convince the reader that one playwright is more talented than another instruct the reader about the least successful adaptations of Shakespeare inform the reader of many different interpretations of the same two characters distract the reader from the true message of Shakespeare’s tragic play

Question 13(Multiple Choice Worth 5 points)

(LC) Read the sentence below. I don’t know ___ that actor is. Which word should go in the blank?

who’s whomever whom who

Question 14(Multiple Choice Worth 5 points)

(MC) Read the sentences and answer the question that follows. Chinese historians have tended to view history as a series of repeating cycles; Western historians have tended to view history as a progression. This divergent view has led some Western historians to __________ assume that the Chinese did not value technological advances. Which word best completes the passage above?

ideally incorrectly succinctly unlikely

Question 15(Multiple Choice Worth 5 points)

(MC) Read the following passage and answer the question that follows.

Preface to Buddhism and Buddhists in China

A missionary no less than a professional student of Buddhism needs to approach that religion with a real appreciation of what it aims to do for its people and does do. No one can come into contact with the best that Buddhism offers without being impressed by its serenity, assurance and power. Professor Hodous has written this volume on Buddhism in China out of the ripe experience and continuing studies of sixteen years of missionary service in Foochow, the chief city of Fukien Province, China, one of the important centers of Buddhism. His local studies were supplemented by the results of broader research and study in northern China. No other available writer on the subject has gone so far as he in reproducing the actual thinking of a trained Buddhist mind in regard to the fundamentals of religion. At the same time he has taken pains to exhibit and to interpret the religious life of the peasant as affected by Buddhism. He has sought to be absolutely fair to Buddhism, but still to express his own conviction that the best that is in Buddhism is given far more adequate expression in Christianity. The purpose of each volume in this series is impressionistic rather than definitely educational. They are not textbooks for the formal study of Buddhism, but introductions to its study. They aim to kindle interest and to direct the activity of the awakened student along sound lines. For further study each volume amply provides through directions and literature in the appendices. It seeks to help the student to discriminate, to think in terms of a devotee of Buddhism when he compares that religion with Christianity. It assumes, however, that Christianity is the broader and deeper revelation of God and the world of today. Buddhism in China undoubtedly includes among its adherents many high-minded, devout, and earnest souls who live an idealistic life. Christianity ought to make a strong appeal to such minds, taking from them none of the joy or assurance or devotion which they possess, but promoting a deeper, better balanced interpretation of the active world, a nobler conception of God, a stronger sense of sinfulness and need, and a truer idea of the full meaning of incarnation and revelation. Which sentence best demonstrates the author’s opinion of Christian missionary work in China?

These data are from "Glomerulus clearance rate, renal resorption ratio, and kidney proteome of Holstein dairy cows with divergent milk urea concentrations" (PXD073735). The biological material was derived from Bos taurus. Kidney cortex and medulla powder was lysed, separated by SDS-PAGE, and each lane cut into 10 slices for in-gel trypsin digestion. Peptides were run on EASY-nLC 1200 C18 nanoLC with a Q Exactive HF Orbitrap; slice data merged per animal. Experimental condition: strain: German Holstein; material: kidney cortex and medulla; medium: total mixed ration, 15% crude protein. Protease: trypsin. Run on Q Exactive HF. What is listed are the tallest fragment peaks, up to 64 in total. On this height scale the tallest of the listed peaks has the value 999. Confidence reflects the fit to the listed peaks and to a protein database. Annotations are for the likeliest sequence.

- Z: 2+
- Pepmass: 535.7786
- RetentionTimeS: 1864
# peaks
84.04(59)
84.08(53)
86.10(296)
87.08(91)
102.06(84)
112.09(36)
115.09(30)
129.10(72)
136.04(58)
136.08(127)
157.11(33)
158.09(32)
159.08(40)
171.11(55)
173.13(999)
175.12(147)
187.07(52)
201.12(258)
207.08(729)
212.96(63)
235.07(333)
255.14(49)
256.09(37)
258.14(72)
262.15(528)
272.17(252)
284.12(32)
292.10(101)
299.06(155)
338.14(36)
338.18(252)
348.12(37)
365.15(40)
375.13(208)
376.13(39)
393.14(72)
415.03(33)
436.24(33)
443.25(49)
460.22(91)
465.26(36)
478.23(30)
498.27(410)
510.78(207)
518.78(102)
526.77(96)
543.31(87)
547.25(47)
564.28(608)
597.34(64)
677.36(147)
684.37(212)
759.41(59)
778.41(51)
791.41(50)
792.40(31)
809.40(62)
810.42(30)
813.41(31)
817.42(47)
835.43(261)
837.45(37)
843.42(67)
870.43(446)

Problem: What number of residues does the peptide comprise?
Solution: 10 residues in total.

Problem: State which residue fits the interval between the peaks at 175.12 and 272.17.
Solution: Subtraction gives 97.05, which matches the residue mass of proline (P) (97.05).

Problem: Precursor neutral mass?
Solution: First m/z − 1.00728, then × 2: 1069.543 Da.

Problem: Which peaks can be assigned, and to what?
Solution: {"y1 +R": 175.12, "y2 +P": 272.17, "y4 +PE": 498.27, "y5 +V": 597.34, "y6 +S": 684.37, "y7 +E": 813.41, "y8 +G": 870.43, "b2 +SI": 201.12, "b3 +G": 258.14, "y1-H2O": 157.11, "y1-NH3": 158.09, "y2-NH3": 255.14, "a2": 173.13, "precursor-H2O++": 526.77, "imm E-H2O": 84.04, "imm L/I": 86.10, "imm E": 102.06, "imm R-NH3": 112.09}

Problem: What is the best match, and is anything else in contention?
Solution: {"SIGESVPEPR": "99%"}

“Christianity ought to make a strong appeal to such minds, taking from them none of the joy or assurance or devotion which they possess, but promoting a deeper, better balanced interpretation of the active world, a nobler conception of God, a stronger sense of sinfulness and need, and a truer idea of the full meaning of incarnation and revelation.” “It seeks to help the student to discriminate, to think in terms of a devotee of Buddhism when he compares that religion with Christianity.” “At the same time he has taken pains to exhibit and to interpret the religious life of the peasant as affected by Buddhism.” “No one can come into contact with the best that Buddhism offers without being impressed by its serenity, assurance and power.”